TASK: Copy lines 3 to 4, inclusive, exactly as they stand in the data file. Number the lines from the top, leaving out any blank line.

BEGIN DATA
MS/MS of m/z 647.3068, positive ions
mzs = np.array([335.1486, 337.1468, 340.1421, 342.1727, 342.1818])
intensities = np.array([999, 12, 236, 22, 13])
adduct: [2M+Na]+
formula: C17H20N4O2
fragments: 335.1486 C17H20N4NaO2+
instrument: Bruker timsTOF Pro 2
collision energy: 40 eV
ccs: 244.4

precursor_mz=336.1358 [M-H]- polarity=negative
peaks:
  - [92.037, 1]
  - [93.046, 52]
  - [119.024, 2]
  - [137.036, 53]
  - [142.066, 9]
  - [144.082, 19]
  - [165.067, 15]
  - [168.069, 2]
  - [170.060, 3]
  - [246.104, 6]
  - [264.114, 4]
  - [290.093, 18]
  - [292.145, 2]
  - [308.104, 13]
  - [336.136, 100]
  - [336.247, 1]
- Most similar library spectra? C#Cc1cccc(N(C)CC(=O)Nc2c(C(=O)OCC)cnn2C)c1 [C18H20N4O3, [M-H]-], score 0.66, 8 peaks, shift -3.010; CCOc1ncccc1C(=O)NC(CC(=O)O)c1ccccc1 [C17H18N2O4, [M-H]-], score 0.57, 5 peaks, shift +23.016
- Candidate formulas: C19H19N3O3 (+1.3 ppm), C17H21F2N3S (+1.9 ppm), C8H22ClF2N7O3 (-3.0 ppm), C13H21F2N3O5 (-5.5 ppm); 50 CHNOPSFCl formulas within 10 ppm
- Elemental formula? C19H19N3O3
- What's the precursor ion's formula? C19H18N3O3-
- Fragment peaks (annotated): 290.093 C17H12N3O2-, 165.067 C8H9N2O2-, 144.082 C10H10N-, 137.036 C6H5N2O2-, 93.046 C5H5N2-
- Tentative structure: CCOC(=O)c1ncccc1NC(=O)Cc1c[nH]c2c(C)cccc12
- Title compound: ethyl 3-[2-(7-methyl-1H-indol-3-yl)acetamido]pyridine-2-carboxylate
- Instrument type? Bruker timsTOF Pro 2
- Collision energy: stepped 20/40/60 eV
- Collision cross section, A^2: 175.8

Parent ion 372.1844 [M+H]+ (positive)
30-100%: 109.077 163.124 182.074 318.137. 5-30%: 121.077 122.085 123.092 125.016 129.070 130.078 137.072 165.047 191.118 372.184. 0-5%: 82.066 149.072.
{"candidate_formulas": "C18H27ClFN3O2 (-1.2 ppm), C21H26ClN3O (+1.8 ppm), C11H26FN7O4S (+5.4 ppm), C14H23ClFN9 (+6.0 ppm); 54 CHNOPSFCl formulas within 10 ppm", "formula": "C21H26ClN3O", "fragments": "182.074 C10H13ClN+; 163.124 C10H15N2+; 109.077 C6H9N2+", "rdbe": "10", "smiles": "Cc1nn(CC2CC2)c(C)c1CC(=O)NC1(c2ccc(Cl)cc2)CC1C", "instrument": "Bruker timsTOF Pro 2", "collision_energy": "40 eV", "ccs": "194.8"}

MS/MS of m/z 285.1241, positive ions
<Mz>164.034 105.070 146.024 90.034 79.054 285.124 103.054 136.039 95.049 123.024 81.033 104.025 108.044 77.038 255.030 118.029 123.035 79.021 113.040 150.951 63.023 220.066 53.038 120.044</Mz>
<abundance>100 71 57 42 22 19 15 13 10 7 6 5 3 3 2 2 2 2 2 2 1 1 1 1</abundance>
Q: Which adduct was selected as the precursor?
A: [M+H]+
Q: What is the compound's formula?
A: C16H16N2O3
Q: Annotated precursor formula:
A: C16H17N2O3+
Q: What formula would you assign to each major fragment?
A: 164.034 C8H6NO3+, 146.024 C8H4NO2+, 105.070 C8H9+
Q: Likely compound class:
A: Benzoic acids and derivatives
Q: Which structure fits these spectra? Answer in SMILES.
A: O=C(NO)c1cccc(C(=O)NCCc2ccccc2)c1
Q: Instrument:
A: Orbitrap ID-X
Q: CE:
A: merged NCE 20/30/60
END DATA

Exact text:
intensities = np.array([999, 12, 236, 22, 13])
adduct: [2M+Na]+